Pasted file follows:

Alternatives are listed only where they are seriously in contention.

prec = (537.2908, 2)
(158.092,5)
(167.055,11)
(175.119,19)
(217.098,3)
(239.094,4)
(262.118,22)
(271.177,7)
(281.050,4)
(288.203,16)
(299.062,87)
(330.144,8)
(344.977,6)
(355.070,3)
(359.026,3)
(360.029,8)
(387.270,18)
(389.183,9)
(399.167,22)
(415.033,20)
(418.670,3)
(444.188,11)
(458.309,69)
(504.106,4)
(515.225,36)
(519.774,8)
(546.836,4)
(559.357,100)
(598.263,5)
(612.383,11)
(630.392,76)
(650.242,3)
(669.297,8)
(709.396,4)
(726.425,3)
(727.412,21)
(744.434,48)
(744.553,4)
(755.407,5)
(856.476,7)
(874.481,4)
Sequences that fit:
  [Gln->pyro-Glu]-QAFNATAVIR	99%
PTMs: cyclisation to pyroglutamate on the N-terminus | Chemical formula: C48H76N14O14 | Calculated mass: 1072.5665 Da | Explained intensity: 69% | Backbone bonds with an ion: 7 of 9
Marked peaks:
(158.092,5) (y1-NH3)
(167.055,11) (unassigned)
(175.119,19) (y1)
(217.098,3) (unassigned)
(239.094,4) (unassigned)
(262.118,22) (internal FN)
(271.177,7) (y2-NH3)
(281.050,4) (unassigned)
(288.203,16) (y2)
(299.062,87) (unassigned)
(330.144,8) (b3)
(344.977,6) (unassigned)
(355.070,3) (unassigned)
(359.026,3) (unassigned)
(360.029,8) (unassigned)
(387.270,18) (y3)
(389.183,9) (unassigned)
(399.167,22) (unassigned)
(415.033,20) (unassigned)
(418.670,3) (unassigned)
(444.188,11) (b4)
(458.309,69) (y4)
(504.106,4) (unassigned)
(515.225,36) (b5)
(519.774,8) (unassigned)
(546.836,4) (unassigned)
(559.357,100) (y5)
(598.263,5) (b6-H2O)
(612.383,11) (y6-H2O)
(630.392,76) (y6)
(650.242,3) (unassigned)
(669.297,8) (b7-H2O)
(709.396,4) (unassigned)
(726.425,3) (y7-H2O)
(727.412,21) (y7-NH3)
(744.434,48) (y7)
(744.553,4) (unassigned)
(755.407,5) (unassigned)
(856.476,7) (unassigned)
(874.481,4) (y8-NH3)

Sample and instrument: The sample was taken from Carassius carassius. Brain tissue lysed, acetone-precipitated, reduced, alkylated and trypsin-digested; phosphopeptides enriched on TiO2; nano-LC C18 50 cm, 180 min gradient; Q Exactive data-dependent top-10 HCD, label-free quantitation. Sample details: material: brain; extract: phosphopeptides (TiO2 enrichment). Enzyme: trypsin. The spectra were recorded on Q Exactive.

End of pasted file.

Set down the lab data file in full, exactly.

Alternatives are listed only where they are seriously in contention.

prec = (537.2908, 2)
(158.092,5)
(167.055,11)
(175.119,19)
(217.098,3)
(239.094,4)
(262.118,22)
(271.177,7)
(281.050,4)
(288.203,16)
(299.062,87)
(330.144,8)
(344.977,6)
(355.070,3)
(359.026,3)
(360.029,8)
(387.270,18)
(389.183,9)
(399.167,22)
(415.033,20)
(418.670,3)
(444.188,11)
(458.309,69)
(504.106,4)
(515.225,36)
(519.774,8)
(546.836,4)
(559.357,100)
(598.263,5)
(612.383,11)
(630.392,76)
(650.242,3)
(669.297,8)
(709.396,4)
(726.425,3)
(727.412,21)
(744.434,48)
(744.553,4)
(755.407,5)
(856.476,7)
(874.481,4)
Sequences that fit:
  [Gln->pyro-Glu]-QAFNATAVIR	99%
PTMs: cyclisation to pyroglutamate on the N-terminus | Chemical formula: C48H76N14O14 | Calculated mass: 1072.5665 Da | Explained intensity: 69% | Backbone bonds with an ion: 7 of 9
Marked peaks:
(158.092,5) (y1-NH3)
(167.055,11) (unassigned)
(175.119,19) (y1)
(217.098,3) (unassigned)
(239.094,4) (unassigned)
(262.118,22) (internal FN)
(271.177,7) (y2-NH3)
(281.050,4) (unassigned)
(288.203,16) (y2)
(299.062,87) (unassigned)
(330.144,8) (b3)
(344.977,6) (unassigned)
(355.070,3) (unassigned)
(359.026,3) (unassigned)
(360.029,8) (unassigned)
(387.270,18) (y3)
(389.183,9) (unassigned)
(399.167,22) (unassigned)
(415.033,20) (unassigned)
(418.670,3) (unassigned)
(444.188,11) (b4)
(458.309,69) (y4)
(504.106,4) (unassigned)
(515.225,36) (b5)
(519.774,8) (unassigned)
(546.836,4) (unassigned)
(559.357,100) (y5)
(598.263,5) (b6-H2O)
(612.383,11) (y6-H2O)
(630.392,76) (y6)
(650.242,3) (unassigned)
(669.297,8) (b7-H2O)
(709.396,4) (unassigned)
(726.425,3) (y7-H2O)
(727.412,21) (y7-NH3)
(744.434,48) (y7)
(744.553,4) (unassigned)
(755.407,5) (unassigned)
(856.476,7) (unassigned)
(874.481,4) (y8-NH3)

Sample and instrument: The sample was taken from Carassius carassius. Brain tissue lysed, acetone-precipitated, reduced, alkylated and trypsin-digested; phosphopeptides enriched on TiO2; nano-LC C18 50 cm, 180 min gradient; Q Exactive data-dependent top-10 HCD, label-free quantitation. Sample details: material: brain; extract: phosphopeptides (TiO2 enrichment). Enzyme: trypsin. The spectra were recorded on Q Exactive.